East Lansing-based MSU Awarded $13.6M to Study Legumes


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MSU will use a $13.6-million award to study legumes to help farmers in Central America and West Africa.

Photo courtesy of Michigan State University

Michigan State University in East Lansing is now home to the new Feed the Future Legume Systems Research Innovation Lab, which will unite researchers from universities across the U.S. with international collaborators to improve the lives of legume farmers worldwide. 

The lab was funded through a $13.6-million award from the U.S. Agency for International Development (USAID).

The lab will focus on profitable and environmentally sustainable systems for edible legumes, including common beans, cowpeas, and pigeon peas, while investigating crop production systems that fortify soil fertility. Research will focus on Central America and West Africa with the goal of improving nutrition, sustainability, and economic opportunities, especially for women and youth.

“These two regions have some of the most significant challenges for food production and proper nutrition in the world,” says Cynthia Donovan, lab deputy director and associate professor in the MSU department of agricultural, food, and resource economics. “By pairing U.S. researchers with scientists already working in these regions, we can collectively address problems and find solutions within the context of their specific local and regional needs.”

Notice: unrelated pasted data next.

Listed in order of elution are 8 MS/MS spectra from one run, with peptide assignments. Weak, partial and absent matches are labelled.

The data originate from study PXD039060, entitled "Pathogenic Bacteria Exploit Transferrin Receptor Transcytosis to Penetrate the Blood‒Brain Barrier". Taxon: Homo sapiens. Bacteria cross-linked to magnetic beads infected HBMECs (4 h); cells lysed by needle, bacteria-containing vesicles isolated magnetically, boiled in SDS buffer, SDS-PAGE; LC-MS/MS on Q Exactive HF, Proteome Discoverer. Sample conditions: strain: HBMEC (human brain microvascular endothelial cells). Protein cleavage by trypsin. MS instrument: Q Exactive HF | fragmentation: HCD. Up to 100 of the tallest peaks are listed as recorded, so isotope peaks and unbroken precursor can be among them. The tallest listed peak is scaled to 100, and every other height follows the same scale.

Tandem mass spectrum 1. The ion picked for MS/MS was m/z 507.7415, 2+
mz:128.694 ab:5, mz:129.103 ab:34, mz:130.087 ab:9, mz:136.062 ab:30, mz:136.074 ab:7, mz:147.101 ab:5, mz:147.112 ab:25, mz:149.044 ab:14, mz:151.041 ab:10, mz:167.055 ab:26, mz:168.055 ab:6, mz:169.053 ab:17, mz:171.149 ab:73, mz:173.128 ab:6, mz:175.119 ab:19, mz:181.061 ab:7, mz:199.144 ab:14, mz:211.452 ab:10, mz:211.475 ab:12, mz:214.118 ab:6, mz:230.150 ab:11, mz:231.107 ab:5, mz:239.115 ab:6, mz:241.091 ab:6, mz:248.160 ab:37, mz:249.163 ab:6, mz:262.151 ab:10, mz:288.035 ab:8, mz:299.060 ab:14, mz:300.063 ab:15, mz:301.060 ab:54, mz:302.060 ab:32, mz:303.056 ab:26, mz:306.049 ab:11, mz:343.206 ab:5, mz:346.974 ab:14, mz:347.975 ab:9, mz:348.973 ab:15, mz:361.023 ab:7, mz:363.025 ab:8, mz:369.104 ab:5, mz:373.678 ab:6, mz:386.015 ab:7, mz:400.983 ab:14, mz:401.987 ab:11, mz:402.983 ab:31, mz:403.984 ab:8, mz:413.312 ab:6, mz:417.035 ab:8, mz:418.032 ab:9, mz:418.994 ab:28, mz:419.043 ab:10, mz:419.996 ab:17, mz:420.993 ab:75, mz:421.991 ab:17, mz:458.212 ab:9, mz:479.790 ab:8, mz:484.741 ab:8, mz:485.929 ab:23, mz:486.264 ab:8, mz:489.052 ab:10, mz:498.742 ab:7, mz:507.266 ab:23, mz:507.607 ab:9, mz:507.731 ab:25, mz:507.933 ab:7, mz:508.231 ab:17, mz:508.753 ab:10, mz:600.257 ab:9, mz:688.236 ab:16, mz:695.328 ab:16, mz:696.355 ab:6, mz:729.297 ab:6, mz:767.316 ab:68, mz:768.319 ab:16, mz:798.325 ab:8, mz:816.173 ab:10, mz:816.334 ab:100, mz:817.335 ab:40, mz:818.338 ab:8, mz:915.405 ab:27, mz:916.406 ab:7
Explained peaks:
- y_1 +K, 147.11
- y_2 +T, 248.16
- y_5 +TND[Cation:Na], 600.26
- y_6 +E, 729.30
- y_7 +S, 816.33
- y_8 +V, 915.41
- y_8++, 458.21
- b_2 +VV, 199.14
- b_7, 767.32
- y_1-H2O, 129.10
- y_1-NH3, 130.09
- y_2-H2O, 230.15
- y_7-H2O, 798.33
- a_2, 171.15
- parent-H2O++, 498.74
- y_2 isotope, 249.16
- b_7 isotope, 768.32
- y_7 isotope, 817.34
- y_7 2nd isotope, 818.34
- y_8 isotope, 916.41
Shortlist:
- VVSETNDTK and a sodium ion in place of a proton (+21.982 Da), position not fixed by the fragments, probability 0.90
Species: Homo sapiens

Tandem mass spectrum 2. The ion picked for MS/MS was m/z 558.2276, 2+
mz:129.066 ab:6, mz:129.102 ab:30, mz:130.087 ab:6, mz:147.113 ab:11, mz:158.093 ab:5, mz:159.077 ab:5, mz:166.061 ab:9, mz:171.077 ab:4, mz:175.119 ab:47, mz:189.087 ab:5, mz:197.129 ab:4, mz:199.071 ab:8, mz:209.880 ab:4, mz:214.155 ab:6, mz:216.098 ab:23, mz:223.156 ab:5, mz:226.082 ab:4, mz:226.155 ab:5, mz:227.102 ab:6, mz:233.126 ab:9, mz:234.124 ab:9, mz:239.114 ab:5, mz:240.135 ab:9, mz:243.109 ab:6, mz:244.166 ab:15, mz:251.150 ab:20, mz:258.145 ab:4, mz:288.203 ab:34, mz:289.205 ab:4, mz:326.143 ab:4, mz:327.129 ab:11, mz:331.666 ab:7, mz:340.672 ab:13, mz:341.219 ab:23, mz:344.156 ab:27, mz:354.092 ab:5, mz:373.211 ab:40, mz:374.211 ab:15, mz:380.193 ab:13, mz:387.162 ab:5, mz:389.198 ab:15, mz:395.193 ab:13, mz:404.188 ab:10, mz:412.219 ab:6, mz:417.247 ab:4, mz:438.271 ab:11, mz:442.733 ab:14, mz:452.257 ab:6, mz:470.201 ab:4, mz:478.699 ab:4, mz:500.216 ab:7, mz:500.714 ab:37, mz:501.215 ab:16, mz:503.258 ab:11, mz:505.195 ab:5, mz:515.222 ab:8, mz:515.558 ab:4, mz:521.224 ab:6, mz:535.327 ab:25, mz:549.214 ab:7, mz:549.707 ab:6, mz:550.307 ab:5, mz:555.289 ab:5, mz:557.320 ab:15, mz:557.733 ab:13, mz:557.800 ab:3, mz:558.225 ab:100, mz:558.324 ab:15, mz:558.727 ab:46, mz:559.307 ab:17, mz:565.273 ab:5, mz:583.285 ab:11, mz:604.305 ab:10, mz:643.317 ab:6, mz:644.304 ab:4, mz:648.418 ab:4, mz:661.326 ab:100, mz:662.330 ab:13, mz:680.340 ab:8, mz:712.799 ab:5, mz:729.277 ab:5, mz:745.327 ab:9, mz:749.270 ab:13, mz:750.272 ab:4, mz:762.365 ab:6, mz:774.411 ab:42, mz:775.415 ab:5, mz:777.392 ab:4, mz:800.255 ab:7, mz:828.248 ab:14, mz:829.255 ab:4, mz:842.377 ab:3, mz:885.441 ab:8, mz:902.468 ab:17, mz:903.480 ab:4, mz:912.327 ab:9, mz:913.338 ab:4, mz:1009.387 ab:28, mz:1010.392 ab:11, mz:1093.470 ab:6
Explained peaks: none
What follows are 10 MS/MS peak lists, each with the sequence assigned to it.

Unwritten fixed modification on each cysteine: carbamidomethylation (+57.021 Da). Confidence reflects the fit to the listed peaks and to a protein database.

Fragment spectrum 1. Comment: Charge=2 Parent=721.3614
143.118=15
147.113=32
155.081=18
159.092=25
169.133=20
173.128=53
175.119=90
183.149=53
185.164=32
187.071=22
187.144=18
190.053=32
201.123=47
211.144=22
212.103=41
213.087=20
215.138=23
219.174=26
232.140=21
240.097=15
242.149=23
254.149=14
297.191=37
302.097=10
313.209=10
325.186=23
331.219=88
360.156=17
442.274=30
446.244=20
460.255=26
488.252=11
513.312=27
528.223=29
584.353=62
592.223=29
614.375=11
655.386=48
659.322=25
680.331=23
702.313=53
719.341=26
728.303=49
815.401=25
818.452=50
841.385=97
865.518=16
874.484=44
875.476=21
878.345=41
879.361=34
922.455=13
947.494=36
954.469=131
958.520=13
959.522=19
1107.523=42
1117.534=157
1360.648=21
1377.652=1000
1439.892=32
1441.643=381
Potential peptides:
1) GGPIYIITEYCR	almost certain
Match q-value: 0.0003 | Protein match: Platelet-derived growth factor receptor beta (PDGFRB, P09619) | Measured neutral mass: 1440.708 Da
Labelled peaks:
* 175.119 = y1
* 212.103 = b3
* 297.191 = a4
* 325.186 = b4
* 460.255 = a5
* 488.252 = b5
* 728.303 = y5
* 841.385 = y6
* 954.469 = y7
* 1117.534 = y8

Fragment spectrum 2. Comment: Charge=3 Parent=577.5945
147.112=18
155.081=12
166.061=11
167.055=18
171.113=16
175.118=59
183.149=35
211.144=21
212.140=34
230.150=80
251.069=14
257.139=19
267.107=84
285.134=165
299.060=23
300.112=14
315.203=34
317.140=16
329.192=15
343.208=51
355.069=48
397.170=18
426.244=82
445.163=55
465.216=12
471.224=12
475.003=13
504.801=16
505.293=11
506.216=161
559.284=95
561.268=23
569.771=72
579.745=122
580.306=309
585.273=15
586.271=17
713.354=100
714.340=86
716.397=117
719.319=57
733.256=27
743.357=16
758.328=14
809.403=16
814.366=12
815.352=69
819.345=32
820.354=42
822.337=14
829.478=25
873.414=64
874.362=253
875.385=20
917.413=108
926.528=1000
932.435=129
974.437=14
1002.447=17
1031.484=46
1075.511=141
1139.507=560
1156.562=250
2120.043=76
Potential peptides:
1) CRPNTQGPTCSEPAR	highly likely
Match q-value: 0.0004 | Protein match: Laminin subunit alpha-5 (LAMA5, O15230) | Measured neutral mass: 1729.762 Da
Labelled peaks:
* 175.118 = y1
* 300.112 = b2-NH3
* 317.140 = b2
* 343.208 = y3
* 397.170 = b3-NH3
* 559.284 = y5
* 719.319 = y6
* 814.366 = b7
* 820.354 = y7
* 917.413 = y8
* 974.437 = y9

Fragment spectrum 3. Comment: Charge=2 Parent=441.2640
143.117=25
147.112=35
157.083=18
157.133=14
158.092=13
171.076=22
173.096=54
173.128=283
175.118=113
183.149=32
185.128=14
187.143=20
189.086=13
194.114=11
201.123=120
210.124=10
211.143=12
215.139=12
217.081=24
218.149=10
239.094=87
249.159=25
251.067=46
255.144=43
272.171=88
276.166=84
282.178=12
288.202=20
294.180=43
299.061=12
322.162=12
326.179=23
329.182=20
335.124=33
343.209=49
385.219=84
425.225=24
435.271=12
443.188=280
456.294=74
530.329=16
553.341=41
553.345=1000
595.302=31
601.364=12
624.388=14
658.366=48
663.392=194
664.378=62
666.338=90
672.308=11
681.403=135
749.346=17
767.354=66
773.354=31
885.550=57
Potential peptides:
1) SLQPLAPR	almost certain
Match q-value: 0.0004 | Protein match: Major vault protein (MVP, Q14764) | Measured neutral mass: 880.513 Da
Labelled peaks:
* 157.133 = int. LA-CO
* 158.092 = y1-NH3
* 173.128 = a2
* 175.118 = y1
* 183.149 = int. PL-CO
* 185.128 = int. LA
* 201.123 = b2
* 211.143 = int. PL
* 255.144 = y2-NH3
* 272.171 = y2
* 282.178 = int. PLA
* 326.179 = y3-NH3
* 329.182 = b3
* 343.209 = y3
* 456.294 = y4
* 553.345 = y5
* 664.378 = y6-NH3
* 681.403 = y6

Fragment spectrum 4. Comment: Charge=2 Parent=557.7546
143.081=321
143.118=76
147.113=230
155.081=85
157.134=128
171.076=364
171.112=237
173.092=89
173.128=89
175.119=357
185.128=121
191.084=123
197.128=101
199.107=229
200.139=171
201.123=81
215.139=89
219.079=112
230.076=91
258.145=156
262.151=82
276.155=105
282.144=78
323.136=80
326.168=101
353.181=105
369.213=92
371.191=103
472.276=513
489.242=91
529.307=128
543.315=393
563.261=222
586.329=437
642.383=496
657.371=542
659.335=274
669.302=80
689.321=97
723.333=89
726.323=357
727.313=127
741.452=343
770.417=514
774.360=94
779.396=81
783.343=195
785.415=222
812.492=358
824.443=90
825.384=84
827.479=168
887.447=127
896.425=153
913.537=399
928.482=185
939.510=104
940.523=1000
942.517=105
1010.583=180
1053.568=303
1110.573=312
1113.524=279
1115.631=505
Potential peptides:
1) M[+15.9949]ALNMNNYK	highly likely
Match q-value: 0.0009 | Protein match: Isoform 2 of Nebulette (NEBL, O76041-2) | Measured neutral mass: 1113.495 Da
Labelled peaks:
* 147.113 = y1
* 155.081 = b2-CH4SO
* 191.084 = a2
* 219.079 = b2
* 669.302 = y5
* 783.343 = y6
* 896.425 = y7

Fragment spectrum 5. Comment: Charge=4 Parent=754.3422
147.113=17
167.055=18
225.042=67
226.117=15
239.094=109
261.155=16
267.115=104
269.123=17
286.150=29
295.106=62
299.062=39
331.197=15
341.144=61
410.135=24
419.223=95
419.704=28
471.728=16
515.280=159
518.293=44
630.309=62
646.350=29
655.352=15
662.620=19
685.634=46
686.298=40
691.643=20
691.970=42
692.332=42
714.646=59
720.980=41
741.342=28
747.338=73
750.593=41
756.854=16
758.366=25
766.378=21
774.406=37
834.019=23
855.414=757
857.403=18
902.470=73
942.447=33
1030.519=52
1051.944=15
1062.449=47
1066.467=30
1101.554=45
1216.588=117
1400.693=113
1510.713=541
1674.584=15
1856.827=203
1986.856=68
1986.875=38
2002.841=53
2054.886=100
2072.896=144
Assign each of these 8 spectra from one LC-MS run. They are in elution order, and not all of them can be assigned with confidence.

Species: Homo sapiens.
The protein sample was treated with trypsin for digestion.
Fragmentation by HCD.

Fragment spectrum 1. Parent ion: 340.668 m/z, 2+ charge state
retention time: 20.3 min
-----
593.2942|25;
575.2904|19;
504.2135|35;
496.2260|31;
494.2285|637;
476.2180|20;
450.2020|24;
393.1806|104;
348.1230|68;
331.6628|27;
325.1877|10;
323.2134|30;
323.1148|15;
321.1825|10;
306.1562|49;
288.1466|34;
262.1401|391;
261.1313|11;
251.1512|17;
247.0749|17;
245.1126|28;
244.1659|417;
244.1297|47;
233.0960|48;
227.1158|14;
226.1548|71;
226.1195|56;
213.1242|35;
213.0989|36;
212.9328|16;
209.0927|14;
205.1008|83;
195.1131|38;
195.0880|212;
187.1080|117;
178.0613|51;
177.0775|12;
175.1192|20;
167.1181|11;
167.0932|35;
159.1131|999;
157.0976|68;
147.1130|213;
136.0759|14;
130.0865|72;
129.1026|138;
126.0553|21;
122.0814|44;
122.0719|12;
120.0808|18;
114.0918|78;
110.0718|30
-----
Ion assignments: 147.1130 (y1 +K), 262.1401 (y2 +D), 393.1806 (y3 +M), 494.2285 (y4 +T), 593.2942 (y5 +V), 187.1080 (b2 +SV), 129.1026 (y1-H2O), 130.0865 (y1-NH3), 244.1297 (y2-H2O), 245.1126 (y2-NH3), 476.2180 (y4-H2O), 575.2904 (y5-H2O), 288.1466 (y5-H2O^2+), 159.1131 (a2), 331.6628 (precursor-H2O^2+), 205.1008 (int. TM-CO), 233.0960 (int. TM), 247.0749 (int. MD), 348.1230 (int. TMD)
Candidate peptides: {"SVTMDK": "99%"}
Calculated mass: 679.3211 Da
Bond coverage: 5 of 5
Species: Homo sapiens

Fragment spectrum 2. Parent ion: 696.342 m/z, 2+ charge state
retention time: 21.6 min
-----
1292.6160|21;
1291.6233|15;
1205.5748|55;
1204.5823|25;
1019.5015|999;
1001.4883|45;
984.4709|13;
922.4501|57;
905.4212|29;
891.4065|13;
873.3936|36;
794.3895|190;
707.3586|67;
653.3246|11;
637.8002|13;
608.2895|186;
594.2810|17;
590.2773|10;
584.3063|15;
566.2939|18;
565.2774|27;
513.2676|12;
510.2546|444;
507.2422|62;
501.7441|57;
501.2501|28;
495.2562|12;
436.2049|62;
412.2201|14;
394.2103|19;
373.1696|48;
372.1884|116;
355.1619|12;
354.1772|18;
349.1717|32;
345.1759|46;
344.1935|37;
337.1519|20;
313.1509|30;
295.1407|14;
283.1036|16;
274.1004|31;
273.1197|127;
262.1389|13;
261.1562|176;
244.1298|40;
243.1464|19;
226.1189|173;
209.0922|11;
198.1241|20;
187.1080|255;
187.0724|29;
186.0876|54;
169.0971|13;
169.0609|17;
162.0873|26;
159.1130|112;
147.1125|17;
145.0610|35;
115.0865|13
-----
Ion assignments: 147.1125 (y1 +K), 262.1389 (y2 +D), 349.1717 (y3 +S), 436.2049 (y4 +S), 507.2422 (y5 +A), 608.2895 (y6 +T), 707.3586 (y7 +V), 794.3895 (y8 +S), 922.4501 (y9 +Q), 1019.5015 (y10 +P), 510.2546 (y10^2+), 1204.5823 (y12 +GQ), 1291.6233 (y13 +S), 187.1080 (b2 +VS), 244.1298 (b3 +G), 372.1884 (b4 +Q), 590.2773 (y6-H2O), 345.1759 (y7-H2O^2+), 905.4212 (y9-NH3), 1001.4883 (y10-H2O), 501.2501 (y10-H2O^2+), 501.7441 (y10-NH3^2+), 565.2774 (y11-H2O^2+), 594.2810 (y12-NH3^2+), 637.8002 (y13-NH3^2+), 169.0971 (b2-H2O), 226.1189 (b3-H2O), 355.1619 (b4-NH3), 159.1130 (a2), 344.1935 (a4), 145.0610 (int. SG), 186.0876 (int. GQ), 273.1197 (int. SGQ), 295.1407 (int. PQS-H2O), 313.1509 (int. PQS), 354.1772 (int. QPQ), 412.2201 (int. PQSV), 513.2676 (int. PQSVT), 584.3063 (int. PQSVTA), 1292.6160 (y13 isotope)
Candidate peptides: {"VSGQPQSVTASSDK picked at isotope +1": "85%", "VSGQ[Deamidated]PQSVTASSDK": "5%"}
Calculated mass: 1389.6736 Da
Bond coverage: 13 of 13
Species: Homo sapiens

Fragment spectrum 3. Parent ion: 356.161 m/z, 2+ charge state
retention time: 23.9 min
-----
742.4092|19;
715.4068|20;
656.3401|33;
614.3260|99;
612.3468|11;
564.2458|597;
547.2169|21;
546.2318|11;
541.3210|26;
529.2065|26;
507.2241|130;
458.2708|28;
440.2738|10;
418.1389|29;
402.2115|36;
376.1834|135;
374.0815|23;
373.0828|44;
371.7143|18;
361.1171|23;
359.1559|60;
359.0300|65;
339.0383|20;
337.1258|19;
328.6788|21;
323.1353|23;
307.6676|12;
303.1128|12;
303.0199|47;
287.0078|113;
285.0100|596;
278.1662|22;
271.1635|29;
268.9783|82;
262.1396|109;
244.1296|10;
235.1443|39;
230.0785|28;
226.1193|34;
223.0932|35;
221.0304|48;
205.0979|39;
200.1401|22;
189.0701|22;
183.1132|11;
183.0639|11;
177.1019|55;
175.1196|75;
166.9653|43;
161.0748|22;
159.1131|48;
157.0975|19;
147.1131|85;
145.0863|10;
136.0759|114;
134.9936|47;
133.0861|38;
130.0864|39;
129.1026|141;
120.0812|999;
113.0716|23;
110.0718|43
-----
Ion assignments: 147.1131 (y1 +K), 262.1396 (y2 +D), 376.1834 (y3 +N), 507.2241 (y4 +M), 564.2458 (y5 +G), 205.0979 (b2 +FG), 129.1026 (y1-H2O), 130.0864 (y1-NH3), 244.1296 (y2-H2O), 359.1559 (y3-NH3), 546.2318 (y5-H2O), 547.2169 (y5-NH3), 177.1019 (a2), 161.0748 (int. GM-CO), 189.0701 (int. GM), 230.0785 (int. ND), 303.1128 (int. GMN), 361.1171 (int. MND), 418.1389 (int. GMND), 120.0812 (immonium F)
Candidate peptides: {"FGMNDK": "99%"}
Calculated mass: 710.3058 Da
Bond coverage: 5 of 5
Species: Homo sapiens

The program has existed in past iterations and builds on a history of partnerships between MSU and USAID on the scientific advancement of legumes that have benefited both Michigan farmers and smallholder farming communities abroad.

“MSU has over three decades of leadership in previous programs involving global legume research efforts,” says Barry Pittendrigh, lab director and MSU Foundation professor in the department of entomology. “We’re taking a highly multidisciplinary approach to solving the problems legume farmers face in the developing world and will seek partners with the most cutting-edge, innovative ideas and techniques to address them.”

Guatemala, Honduras, Mali, and Ghana are some of the countries where legume crops play significant economic and dietary roles and are likely to be included in the research.

The lab aims to increase common bean production and consumption in the Guatemalan Highlands, where growth-stunting rates due to malnutrition are high. It will also work to improve production systems with legumes across West Africa, where countries have some of the lowest human development indices in the world. 

Researchers will also investigate the potential of new crops such as tree legumes, pigeon peas, and other species to improve the genetic diversity, drought tolerance, and pest resistance of legume farming systems while also presenting new income through marketing.

“The predecessors to this program built strong communities with long-term collaborative research partnerships, which produced innovative outcomes that would otherwise have never occurred,” says Pittendrigh. “We now have the opportunity to bring new players into those communities, as well as pursue the most promising findings from the past.”

Supporting the research in developing countries will help legume farmers around the world, including in the U.S.

“By investing in international legume research, we’re enhancing the group of researchers working on the crop in general,” says Donovan. “Many of the innovations that come out of globalized work are applicable to agriculture here at home, in Michigan and the United States as a whole. Improved black bean varieties are a great example of how collaborative research from a previous iteration of this program benefited Michigan farmers.”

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